Before a medical device is brought to market, the FDA requires a premarket submission. For low risk devices, that submission is often via a 510(k), demonstrating that the device is at least as safe and effective as (substantially equivalent to) an already legally marketed device that is not subject to premarket approval.
As of December 30, 2019, certain Class I and Class II medical devices and systems that previously required a 510(k) submission are now, based on certain criteria detailed in the FDA's rule, exempt from that requirement. The regulatory adjustment will mean that the dozens of medical devices and test systems identified will no longer have to comply with the premarket clearance, subject to certain conditions.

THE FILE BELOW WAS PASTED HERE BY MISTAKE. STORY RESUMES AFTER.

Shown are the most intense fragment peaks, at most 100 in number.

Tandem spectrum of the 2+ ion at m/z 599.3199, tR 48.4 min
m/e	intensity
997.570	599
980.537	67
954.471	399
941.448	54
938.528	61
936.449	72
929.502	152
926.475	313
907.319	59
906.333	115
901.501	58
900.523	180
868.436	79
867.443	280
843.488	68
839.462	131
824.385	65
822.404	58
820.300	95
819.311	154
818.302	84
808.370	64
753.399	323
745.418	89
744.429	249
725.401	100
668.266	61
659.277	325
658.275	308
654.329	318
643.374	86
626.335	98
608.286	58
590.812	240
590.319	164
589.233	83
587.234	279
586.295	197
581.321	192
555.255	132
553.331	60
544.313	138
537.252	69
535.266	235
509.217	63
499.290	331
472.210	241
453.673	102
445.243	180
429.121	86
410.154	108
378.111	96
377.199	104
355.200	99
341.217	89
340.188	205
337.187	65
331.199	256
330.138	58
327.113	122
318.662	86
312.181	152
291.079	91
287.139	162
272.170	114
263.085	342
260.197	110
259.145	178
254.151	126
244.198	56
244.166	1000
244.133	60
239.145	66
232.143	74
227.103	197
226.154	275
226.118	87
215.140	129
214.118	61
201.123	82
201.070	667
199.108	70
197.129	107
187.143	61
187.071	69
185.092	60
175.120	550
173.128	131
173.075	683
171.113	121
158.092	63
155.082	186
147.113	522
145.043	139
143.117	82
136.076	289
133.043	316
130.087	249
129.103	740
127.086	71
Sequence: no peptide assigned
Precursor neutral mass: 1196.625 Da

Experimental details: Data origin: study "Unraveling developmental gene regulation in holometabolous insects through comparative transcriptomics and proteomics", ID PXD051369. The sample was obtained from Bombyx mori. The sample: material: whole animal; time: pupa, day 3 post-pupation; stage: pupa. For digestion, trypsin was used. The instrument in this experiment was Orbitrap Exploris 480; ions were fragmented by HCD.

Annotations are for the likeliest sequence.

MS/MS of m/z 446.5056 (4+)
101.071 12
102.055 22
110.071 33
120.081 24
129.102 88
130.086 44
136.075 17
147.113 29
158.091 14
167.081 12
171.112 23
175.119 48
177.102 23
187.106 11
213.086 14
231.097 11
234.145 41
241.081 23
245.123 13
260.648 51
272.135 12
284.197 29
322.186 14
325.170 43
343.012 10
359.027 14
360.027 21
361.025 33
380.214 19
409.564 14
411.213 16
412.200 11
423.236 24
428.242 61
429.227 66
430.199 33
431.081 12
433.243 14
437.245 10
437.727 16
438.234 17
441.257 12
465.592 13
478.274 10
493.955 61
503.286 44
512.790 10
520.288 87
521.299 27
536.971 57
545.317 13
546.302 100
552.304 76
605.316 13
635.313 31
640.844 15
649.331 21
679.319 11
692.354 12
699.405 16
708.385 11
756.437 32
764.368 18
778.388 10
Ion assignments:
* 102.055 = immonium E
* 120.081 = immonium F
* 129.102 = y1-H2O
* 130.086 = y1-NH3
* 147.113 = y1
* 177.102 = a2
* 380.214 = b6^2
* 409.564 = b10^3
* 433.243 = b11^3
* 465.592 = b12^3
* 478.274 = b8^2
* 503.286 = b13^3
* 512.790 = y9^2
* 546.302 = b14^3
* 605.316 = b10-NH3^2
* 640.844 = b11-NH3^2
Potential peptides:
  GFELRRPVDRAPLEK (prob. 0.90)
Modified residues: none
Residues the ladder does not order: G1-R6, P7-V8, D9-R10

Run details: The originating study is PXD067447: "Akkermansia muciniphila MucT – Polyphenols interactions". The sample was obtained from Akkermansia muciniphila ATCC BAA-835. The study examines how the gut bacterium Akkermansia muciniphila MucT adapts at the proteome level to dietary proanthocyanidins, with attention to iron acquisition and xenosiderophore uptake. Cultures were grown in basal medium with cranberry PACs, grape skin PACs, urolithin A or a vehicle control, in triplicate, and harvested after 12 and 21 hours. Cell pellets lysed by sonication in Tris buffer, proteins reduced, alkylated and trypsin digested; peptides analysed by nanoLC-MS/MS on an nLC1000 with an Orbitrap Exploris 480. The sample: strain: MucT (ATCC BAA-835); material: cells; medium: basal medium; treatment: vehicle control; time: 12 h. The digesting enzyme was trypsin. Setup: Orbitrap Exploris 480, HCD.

For example, among the impacted items are numerous drug detection systems, such as amphetamine test systems, barbiturate test systems, benzodiazepine test systems, codeine test systems, and methamphetamine test systems, all of which are exempt unless they are intended for any other use than employment, insurance, or federal drug testing programs. The new rule also affects other categories of devices and tests, such as unscented menstrual pads, assisted reproduction accessories and microtools, and breath-alcohol test systems.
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